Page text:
Other forms took more liberties. One of the cultural first responders was the playwright Neil LaBute, never a writer nervous about social sensitivities. His play The Mercy Seat was first performed on 18 December, only three months after the attacks, and took the risk of bringing ignoble motives into proximity with that sanctified catastrophe – with the story of a man who should have been in the towers but was spending the morning with a mistress instead, and sees in the disaster an opportunity to shrug off an unwanted life without consequences or explanation. A New York writer called Leslie Bramm was even more audacious (or impertinent), writing a short play called Lovers Leapt, which imagined the final fall of the couple who jumped hand in hand from one of the buildings. But again they were almost alone in tackling the matter directly. Even now, writers prefer the security of numbers. "Individually the writers felt the subject was too big for them to take on," Rupert Goold said recently about Decade, a portfolio theatrical piece, which opens this week. And it isn't hard to understand why writers should be so skittish either: Alexi Kaye Campbell's new play The Faith Machine sets its first scene in New York on "a sunny September morning", and concludes it with the tremendous roar of a low-flying jet. Ten years on and it still feels like a slow pan to a lifebelt marked SS Titanic.
Novels have proved a little more daring about the event. Don DeLillo's Falling Man actually begins in that suspended moment immediately after the destruction: "It was not a street anymore but a world, a time and space of falling ash and near night." And other New York novelists (Jonathan Safran Foer in Extremely Loud and Incredibly Close and Jay McInerney in The Good Life) also seemed to feel licensed by their proximity to the disaster to address it square on – though they mostly concerned themselves with the aftermath rather than the event itself. In that limited sense there has been a rich harvest of 9/11 books – as novelists and writers responded to the American response – in novels about extremist Islam and war, and a new kind of neurosis about public safety. Ian McEwan's Saturday, Mohsin Hamid's The Reluctant Fundamentalist, Joseph O' Neill's Netherland and John Updike's The Terrorist are not 9/11 novels in any straightforward way – but, like countless other books, they've been marked by the pressure wave of those explosions. Even the bestseller lists betrayed the impact: Robert Harris's Pompeii was set in AD79 but the success of his account of a wealthy imperial society dumbfounded by catastrophe had its origins in the volcanic clouds of dust that barrelled down the streets of lower Manhattan in 2001.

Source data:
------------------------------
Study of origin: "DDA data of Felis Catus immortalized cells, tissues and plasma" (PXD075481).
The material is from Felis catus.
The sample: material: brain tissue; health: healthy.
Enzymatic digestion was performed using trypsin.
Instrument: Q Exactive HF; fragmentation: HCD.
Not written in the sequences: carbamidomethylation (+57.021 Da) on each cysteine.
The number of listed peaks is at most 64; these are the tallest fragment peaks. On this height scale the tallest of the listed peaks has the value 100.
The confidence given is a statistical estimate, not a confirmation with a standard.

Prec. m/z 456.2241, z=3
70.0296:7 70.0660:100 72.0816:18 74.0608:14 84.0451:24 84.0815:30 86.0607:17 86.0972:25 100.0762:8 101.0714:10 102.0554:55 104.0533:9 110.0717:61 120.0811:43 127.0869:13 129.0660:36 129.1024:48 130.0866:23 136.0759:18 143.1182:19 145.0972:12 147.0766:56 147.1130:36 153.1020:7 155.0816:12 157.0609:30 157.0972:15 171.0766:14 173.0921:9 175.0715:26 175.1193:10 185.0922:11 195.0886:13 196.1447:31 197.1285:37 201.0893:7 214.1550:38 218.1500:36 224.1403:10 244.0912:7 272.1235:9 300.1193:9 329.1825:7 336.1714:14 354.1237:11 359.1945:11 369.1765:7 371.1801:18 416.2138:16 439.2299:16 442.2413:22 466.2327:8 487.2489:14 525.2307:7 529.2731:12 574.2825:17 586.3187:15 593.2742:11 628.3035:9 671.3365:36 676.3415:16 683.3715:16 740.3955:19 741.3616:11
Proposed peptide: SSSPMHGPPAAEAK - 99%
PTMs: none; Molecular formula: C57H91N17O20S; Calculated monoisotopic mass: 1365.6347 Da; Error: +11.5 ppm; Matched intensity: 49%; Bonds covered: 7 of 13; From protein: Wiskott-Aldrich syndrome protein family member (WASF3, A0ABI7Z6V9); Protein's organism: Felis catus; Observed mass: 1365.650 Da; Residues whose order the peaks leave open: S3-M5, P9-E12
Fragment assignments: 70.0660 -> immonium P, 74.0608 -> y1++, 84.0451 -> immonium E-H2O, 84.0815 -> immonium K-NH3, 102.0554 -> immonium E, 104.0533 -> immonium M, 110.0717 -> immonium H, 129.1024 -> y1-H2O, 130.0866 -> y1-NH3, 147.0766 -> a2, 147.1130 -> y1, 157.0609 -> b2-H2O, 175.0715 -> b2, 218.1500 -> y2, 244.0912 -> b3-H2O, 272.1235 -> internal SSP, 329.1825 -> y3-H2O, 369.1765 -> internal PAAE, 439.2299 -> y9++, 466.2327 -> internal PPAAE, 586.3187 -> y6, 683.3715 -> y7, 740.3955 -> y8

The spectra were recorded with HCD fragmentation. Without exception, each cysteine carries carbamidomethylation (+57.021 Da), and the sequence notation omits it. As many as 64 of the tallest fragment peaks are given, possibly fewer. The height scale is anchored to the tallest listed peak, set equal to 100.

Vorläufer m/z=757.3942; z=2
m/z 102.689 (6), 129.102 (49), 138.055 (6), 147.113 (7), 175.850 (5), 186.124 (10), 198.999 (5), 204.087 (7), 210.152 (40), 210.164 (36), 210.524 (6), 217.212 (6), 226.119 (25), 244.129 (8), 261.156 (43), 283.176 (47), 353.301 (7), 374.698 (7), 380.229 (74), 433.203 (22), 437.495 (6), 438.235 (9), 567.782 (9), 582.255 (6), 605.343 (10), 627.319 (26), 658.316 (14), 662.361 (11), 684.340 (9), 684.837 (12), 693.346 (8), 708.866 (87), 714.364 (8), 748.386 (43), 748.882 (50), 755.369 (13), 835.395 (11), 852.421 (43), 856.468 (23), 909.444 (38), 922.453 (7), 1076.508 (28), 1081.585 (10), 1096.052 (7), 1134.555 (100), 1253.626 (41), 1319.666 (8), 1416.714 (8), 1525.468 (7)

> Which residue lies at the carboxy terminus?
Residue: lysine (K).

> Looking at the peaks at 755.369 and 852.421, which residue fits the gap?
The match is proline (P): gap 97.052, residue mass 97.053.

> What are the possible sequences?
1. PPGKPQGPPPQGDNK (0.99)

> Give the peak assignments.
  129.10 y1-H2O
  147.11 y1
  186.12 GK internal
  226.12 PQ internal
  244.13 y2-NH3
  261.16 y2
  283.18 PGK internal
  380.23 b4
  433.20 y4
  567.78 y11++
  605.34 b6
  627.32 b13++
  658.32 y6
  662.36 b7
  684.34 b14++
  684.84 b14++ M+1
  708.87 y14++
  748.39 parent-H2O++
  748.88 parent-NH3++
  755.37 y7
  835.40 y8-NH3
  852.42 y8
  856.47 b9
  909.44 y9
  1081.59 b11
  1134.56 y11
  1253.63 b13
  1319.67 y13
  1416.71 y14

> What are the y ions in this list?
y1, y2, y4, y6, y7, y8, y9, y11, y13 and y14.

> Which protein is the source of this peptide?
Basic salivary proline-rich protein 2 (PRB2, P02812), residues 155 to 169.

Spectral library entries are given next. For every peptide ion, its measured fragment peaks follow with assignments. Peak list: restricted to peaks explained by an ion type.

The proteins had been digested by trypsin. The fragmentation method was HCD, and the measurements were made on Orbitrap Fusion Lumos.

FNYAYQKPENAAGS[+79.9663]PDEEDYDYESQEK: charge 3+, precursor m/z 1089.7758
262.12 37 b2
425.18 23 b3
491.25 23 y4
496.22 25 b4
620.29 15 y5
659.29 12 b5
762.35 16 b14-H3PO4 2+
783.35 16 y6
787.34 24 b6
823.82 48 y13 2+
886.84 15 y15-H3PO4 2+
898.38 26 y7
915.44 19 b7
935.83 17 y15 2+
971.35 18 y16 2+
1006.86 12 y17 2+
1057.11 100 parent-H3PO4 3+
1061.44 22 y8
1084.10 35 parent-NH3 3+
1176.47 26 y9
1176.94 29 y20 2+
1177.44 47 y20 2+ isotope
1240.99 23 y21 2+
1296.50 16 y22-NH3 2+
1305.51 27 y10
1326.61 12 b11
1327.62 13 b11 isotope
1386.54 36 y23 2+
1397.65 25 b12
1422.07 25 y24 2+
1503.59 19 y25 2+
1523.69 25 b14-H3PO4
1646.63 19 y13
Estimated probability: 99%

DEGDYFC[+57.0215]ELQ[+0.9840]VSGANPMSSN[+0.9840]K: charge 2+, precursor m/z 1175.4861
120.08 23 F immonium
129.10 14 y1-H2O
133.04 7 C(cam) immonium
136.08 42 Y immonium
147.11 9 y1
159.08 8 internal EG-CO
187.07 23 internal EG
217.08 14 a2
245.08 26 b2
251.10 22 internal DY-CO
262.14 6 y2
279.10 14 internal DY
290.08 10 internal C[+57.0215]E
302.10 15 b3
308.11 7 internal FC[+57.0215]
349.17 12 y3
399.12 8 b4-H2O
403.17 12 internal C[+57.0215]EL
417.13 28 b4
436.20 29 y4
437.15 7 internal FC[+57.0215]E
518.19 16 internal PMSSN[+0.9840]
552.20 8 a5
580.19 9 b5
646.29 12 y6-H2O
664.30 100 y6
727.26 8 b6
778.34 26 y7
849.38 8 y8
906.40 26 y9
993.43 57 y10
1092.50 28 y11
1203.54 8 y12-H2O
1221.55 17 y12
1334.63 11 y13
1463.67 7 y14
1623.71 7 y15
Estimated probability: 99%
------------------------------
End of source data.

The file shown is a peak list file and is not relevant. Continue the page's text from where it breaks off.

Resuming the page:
It's almost certainly too early for masterpieces though. Perhaps Amy Waldman's The Submission, about what follows when a Muslim wins the competition to design a Ground Zero memorial, will be the first really successful 9/11 book, as some early reviewers have already claimed. But if so, it will have to take liberties with the raw material that so far have been inhibited by respect and piety. Indeed, you could make an argument that the only truly successful works of art to date have been tangential or completely accidental, short-circuiting the anxieties of their creators.
Think of the undercurrent of sadness and mortality that ran through James Marsh's film Man on Wire, about the French funambulist who walked between the two towers in 1974 ("What a beautiful death", its subject says at one point, "to die in the exercise of your passion," a line Marsh daringly cut against an image of an airliner over a city). Or think of the eerie amateur footage of migrating birds caught in the twin beams of The Tribute in Light, the Municipal Art Society's commemorative installation at Ground Zero – whirling like bits of paper (or lost souls) high over the streets of Manhattan. Contemporary artists haven't even come close to that unpredicted collaboration between nature and tasteful civic piety.
Patience is all we need though. Tolstoy wrote War and Peace 60 years after the cataclysmic events it depicted and, while we won't necessarily have to wait as long for the 9/11's masterworks, we've only just acquired sufficient distance from the event to be able to take risks with the subject and reshape it into different forms. The dust is at last beginning to settle – and the normal noise of a culture will return to fill that space.